Knowledge Notes, Cluster 6: The economics of disaster risk, risk management, and risk financing
In 2011 the GEJE contributed to a 0.7 percent contraction of Japan’s GDP. But the full extent of GEJE’s economic impacts will not be known for some time. Manufacturing and services suffered significant direct and indirect impacts. Direct damage to buildings has been estimated at approximately ¥10.4 trillion, or 62 percent of total damages. The amount of damage to the capital stock (asset base) of agriculture, forestry and fisheries is estimated as ¥2.34 trillion, while damage to the tourism industry amounts to approximately ¥0.7 trillion.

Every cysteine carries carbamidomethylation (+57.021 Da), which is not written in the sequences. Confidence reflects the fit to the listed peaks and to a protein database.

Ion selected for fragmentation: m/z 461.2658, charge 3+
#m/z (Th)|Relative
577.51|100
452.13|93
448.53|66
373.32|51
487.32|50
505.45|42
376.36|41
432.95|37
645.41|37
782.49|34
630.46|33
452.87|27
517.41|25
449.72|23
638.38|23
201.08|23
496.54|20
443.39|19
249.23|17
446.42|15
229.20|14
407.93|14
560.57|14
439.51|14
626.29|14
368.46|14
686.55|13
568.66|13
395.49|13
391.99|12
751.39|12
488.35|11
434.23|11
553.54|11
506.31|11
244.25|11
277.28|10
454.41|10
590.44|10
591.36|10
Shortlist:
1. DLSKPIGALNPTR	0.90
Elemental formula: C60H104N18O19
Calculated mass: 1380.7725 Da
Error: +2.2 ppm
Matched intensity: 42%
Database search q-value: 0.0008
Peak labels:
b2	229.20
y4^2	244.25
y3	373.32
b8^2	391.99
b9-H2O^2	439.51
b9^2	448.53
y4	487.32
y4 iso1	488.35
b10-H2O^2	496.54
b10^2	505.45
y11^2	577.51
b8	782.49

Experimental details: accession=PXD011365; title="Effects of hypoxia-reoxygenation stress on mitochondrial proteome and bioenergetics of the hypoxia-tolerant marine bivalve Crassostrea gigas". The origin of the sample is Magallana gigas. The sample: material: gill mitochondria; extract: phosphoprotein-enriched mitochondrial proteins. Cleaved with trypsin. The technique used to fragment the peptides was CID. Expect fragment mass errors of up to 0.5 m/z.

Although the Tohoku and Kanto regions were the most directly affected by the earthquake, the entire manufacturing sector in Japan and some industries abroad were forced to suspend production, as the impact of supply-chain disruptions triggered by the disaster spread through the globe’s networked production system. A dense network of supply chains runs throughout Japan, enabling manufacturers to engage in highly efficient production while keeping inventory to a minimum. But this efficiency-oriented management of supply networks backfired in the wake of the earthquake. Although Japanese companies were remarkably responsive, restoring supply chains and getting production almost back to normal by the end of summer 2011, the need still remains to create more resilient supply chains both in and outside Japan.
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